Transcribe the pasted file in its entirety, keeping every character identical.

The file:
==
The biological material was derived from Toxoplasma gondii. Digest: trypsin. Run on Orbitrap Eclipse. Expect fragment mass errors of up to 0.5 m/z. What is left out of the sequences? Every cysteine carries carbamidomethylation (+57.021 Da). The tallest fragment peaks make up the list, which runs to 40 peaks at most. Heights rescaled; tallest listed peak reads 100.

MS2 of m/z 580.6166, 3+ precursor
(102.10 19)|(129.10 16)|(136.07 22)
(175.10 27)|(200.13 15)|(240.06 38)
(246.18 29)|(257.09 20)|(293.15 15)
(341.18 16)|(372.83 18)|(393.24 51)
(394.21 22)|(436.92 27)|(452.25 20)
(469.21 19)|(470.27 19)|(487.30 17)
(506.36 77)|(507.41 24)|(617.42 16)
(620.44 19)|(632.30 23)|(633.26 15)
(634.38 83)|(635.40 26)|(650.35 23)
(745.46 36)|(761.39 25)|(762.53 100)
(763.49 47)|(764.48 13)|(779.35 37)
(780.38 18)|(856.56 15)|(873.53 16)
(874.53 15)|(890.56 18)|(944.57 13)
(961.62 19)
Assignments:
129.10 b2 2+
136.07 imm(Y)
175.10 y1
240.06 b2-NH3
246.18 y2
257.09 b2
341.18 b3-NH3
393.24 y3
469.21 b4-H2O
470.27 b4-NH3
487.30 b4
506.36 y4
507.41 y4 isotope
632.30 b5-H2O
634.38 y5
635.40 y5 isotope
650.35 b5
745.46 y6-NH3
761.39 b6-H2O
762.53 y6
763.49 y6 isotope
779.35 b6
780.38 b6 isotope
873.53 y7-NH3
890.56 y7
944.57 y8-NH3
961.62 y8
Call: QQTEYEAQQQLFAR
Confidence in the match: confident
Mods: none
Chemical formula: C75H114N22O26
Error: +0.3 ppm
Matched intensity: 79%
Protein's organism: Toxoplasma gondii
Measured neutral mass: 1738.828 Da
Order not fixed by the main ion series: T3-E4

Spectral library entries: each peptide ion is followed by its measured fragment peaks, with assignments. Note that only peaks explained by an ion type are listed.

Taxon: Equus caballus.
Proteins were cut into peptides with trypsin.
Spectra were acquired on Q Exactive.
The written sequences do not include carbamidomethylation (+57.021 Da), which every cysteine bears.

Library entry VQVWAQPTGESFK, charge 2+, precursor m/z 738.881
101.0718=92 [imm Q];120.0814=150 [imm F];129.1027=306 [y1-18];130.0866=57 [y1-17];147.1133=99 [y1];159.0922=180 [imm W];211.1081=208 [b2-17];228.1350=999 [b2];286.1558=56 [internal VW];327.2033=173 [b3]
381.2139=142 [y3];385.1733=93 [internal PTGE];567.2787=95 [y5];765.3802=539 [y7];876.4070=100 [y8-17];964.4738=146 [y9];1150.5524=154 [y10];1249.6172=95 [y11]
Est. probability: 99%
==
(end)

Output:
The biological material was derived from Toxoplasma gondii. Digest: trypsin. Run on Orbitrap Eclipse. Expect fragment mass errors of up to 0.5 m/z. What is left out of the sequences? Every cysteine carries carbamidomethylation (+57.021 Da). The tallest fragment peaks make up the list, which runs to 40 peaks at most. Heights rescaled; tallest listed peak reads 100.

MS2 of m/z 580.6166, 3+ precursor
(102.10 19)|(129.10 16)|(136.07 22)
(175.10 27)|(200.13 15)|(240.06 38)
(246.18 29)|(257.09 20)|(293.15 15)
(341.18 16)|(372.83 18)|(393.24 51)
(394.21 22)|(436.92 27)|(452.25 20)
(469.21 19)|(470.27 19)|(487.30 17)
(506.36 77)|(507.41 24)|(617.42 16)
(620.44 19)|(632.30 23)|(633.26 15)
(634.38 83)|(635.40 26)|(650.35 23)
(745.46 36)|(761.39 25)|(762.53 100)
(763.49 47)|(764.48 13)|(779.35 37)
(780.38 18)|(856.56 15)|(873.53 16)
(874.53 15)|(890.56 18)|(944.57 13)
(961.62 19)
Assignments:
129.10 b2 2+
136.07 imm(Y)
175.10 y1
240.06 b2-NH3
246.18 y2
257.09 b2
341.18 b3-NH3
393.24 y3
469.21 b4-H2O
470.27 b4-NH3
487.30 b4
506.36 y4
507.41 y4 isotope
632.30 b5-H2O
634.38 y5
635.40 y5 isotope
650.35 b5
745.46 y6-NH3
761.39 b6-H2O
762.53 y6
763.49 y6 isotope
779.35 b6
780.38 b6 isotope
873.53 y7-NH3
890.56 y7
944.57 y8-NH3
961.62 y8
Call: QQTEYEAQQQLFAR
Confidence in the match: confident
Mods: none
Chemical formula: C75H114N22O26
Error: +0.3 ppm
Matched intensity: 79%
Protein's organism: Toxoplasma gondii
Measured neutral mass: 1738.828 Da
Order not fixed by the main ion series: T3-E4

Spectral library entries: each peptide ion is followed by its measured fragment peaks, with assignments. Note that only peaks explained by an ion type are listed.

Taxon: Equus caballus.
Proteins were cut into peptides with trypsin.
Spectra were acquired on Q Exactive.
The written sequences do not include carbamidomethylation (+57.021 Da), which every cysteine bears.

Library entry VQVWAQPTGESFK, charge 2+, precursor m/z 738.881
101.0718=92 [imm Q];120.0814=150 [imm F];129.1027=306 [y1-18];130.0866=57 [y1-17];147.1133=99 [y1];159.0922=180 [imm W];211.1081=208 [b2-17];228.1350=999 [b2];286.1558=56 [internal VW];327.2033=173 [b3]
381.2139=142 [y3];385.1733=93 [internal PTGE];567.2787=95 [y5];765.3802=539 [y7];876.4070=100 [y8-17];964.4738=146 [y9];1150.5524=154 [y10];1249.6172=95 [y11]
Est. probability: 99%